Intellectual Property

Sanmao goes overseas

Sanmao, the wandering orphan created by cartoonist Zhang Leping in the 1930s, has been adapted for the screen many times over the years.

The latest adaptation, a live-action movie, is a Sino-Belgian co-production; some fans are worried about the prospect of Sanmao being "updated" and deprived of his Chineseness. Here's a recent article by Zhang's son Zhang Rongrong that explains how and why the family decided to grant a Belgian director the rights to the project:

Why we agreed to a co-production of Sanmao

by Zhang Rongrong / XEN

Sanmao has not "gone to live abroad"

Sanmao was created by my father, Zhang Leping. We siblings are the inheritors of the Sanmao intellectual property. More than a year ago, we signed a contract with a Belgian film company granting them the rights to film a Sanmao movie; in addition to stipulating that the movie must use live actors (i.e. not a cartoon) and must be adapted from the original Sanmao's Wanderings comic book, there were a few other special rules to guarantee that Sanmao's image would not suffer. For example, the contract stipulated that the movie "must respect relevant Chinese laws and regulations and must not produce any negative influence on the work (i.e. the original Sanmao's Wanderings comic book) or Sanmao," and "the licensee (i.e. the foreign side) shall not register Sanmao or the Sanmao image as a trademark."

The contract with the foreign side also stipulated that "the licensee may freely select its own partners, but one must be a Chinese partner," in order to guarantee that the movie would be a joint production. The movie, which is currently in pre-production, is set in old Shanghai, so no matter which way you look at it, Sanmao has definitely not "gone to live abroad."

The contract clearly stipulates that "the intellectual property rights to Sanmao and the Sanmao image are the sole property of the licensor." There have been some rumors that Sanmao would "go Korean" or become a Mr. Bean-type character to amuse adults. But Sanmao is simply Sanmao. His unique personality traits will not change. If Sanmao's image were truly going to be injured, not only would we (the licensor) definitely not consent, the Chinese joint production partner would not consent either. For example, there is one passage in the script that goes like this: Sanmao rescues a foreign child from the river. The child lives in Shanghai, and to repay Sanmao, the child's parents provide Sanmao with room and board at their home. But in just a few days, Sanmao becomes leaves angrily after the foreign family's unfair treatment of him. This story was taken from my father's Sanmao's Wanderings; the rescued child was changed into a foreigner, but Sanmao's personality was not changed.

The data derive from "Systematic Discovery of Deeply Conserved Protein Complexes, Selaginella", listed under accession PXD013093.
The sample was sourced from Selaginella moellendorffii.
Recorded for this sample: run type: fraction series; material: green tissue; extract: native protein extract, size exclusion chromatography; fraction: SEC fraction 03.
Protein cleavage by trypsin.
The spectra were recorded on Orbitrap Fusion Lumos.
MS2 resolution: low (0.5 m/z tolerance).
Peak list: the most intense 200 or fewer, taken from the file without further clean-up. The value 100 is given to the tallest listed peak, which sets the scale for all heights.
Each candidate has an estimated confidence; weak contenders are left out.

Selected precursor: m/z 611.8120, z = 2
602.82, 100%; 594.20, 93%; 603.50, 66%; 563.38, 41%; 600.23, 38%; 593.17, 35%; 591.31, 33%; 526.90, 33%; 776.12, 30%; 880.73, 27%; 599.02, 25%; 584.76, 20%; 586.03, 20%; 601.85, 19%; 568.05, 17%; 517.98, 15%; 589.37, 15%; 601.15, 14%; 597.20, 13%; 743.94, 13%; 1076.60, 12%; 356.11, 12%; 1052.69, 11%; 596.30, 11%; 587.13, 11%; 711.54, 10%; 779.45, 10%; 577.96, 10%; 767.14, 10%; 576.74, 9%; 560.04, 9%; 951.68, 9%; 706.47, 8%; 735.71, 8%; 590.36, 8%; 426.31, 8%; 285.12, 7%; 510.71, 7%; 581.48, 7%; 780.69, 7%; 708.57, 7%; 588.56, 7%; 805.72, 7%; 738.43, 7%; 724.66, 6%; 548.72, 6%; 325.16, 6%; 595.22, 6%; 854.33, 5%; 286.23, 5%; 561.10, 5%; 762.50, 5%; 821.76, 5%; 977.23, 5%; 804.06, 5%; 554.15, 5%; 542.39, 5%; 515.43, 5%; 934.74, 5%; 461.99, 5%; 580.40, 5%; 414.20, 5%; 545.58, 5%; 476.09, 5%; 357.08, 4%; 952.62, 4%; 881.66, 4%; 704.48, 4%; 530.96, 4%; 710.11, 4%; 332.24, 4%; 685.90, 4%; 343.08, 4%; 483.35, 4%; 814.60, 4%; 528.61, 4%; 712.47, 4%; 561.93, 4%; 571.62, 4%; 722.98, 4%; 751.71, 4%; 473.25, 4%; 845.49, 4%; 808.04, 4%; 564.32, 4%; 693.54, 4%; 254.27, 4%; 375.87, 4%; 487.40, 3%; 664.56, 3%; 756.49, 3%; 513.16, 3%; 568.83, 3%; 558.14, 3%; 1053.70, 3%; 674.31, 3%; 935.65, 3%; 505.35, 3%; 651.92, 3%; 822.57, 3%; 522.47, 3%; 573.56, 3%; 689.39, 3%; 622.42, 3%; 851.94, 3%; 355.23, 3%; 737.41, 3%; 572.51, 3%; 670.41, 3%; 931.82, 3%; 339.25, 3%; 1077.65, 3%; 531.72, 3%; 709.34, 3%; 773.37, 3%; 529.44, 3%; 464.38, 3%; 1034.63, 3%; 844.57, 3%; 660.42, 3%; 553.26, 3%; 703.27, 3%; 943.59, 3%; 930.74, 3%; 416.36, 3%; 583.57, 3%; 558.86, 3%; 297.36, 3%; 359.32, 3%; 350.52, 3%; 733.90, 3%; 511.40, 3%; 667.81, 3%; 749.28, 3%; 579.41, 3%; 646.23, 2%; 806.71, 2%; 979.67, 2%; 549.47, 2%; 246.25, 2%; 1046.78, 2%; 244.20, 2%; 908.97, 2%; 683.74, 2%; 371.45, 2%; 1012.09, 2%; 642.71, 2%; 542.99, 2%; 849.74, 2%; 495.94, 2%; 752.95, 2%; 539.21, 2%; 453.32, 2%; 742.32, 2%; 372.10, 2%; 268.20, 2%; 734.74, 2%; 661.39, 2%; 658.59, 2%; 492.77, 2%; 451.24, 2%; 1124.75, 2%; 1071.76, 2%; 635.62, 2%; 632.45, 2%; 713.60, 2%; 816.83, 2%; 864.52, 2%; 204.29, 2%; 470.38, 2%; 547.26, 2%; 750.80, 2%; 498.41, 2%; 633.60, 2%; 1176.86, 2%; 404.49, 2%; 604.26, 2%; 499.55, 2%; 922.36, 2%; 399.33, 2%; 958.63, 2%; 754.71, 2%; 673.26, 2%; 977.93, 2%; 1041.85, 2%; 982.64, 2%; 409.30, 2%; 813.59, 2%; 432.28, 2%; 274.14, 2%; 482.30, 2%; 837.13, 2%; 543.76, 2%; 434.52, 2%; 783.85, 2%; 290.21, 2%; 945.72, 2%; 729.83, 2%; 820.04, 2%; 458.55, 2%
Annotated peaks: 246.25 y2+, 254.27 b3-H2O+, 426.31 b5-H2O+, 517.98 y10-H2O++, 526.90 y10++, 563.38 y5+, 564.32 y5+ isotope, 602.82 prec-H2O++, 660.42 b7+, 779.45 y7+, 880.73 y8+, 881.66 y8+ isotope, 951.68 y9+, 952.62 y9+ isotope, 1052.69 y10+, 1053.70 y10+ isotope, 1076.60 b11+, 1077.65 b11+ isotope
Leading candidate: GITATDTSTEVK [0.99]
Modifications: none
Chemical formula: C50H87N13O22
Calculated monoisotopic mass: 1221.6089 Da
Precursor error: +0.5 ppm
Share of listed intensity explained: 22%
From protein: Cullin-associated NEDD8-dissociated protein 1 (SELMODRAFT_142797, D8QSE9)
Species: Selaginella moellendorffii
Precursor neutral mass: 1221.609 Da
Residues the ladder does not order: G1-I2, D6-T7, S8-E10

Wang Longji, who played Sanmao in the classic film Sanmao's Wanderings, is a consultant for the Sino-foreign joint venture. Wang Longji and his family worked with the foreign side for several months. We are comforted by the fact that the foreign writer-director is on the side of the Chinese people and is preparing to shoot this movie with the feelings of the Chinese people in mind.

Agreement to grant rights to a co-production

For more than ten years, film people in US, Japan, Korea, the UK, Canada, Australia, and Hong Kong have expressed interest in shooting a Sanmao cartoon or live-action picture. This includes several major "international-weight" directors.

More than ten years ago, we had already decided to above all consider mainland China's strengths for a Sanmao cartoon or live-action show. We gave the first Sanmao cartoon rights to CCTV's China International Television Corporation. We also gave the rights to a live-action Sanmao adaptation first to Shanghai Film Studio, and then to Anhui Film Studio. In granting the rights, our first concern was nationality.